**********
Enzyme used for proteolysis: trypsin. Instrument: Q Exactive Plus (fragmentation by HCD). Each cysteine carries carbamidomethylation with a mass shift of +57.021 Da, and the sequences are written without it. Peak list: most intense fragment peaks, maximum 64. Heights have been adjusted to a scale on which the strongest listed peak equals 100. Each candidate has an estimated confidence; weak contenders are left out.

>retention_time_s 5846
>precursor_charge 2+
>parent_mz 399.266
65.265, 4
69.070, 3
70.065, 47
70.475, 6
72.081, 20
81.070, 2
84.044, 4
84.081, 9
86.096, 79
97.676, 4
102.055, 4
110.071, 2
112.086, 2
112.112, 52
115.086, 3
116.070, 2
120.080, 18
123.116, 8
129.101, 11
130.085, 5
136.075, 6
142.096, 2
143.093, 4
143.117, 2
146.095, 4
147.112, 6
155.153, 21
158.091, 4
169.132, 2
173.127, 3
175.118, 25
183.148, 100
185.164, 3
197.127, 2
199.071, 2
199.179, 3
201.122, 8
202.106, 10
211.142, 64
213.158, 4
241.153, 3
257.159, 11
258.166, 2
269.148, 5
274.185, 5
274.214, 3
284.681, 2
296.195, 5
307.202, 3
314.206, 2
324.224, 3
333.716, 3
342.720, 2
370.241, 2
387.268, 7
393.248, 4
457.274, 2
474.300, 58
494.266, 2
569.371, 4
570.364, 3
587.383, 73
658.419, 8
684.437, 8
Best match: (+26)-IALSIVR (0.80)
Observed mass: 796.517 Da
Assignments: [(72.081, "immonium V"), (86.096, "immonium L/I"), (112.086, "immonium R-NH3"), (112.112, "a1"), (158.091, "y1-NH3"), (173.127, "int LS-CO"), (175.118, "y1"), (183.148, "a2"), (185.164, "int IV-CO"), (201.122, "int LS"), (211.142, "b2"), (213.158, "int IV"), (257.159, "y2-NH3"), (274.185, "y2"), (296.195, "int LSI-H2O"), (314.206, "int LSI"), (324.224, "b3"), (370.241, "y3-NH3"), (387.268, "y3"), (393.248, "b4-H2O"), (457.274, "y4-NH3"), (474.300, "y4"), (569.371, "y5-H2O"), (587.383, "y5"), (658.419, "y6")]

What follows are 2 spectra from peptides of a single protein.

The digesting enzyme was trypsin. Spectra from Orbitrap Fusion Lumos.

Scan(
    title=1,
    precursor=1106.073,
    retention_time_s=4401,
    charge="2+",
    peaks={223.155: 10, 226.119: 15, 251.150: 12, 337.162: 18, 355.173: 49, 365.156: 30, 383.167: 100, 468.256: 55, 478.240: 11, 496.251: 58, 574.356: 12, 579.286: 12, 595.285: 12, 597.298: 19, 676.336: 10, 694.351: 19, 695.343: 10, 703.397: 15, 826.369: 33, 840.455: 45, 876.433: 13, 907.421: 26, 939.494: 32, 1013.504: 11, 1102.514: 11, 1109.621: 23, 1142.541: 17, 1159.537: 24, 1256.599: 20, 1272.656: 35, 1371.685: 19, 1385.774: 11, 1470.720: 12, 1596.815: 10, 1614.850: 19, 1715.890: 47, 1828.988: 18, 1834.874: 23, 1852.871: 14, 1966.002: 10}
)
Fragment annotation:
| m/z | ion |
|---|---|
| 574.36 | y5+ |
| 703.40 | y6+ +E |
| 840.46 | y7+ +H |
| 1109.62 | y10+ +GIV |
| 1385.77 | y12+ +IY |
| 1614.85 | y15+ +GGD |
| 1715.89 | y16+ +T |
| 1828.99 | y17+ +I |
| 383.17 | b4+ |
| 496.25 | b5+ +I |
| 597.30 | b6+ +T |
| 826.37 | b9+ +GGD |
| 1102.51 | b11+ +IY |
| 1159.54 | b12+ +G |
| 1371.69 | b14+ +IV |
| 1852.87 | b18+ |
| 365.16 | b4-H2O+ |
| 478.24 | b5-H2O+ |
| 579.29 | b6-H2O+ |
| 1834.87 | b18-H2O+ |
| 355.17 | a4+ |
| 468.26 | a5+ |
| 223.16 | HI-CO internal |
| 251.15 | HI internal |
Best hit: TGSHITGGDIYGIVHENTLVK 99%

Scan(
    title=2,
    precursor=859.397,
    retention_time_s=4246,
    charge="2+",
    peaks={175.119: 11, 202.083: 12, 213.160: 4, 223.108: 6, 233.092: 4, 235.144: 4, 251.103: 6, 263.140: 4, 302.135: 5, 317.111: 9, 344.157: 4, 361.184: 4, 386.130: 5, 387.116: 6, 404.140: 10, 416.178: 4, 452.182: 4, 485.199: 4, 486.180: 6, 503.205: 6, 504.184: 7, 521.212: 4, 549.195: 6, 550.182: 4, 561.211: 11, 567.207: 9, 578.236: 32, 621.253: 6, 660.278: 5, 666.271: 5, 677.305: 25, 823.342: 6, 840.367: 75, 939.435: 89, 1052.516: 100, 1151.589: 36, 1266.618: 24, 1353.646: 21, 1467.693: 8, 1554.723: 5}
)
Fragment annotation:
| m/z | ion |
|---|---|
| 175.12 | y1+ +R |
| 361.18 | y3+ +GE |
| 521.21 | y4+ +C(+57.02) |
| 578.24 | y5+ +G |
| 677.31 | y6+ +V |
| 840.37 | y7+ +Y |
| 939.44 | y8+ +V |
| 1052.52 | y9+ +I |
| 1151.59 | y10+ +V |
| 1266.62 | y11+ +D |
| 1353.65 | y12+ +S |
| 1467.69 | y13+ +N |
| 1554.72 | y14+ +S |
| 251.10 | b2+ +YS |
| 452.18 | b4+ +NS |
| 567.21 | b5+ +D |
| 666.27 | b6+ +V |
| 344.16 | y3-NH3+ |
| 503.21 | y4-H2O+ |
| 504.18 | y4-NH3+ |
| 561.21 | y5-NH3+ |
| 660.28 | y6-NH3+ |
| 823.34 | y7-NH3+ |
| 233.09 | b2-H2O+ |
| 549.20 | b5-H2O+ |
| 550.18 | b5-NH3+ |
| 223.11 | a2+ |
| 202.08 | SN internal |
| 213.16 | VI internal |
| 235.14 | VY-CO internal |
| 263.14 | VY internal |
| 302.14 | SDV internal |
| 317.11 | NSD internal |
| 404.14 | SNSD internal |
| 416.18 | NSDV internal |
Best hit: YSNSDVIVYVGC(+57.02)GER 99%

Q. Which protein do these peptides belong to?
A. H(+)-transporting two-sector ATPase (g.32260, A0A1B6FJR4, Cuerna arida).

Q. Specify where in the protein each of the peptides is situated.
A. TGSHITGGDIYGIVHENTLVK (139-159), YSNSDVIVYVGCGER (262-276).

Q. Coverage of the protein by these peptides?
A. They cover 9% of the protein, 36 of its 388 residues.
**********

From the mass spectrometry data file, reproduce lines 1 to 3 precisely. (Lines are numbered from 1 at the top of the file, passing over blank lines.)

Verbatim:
Enzyme used for proteolysis: trypsin. Instrument: Q Exactive Plus (fragmentation by HCD). Each cysteine carries carbamidomethylation with a mass shift of +57.021 Da, and the sequences are written without it. Peak list: most intense fragment peaks, maximum 64. Heights have been adjusted to a scale on which the strongest listed peak equals 100. Each candidate has an estimated confidence; weak contenders are left out.

>retention_time_s 5846
>precursor_charge 2+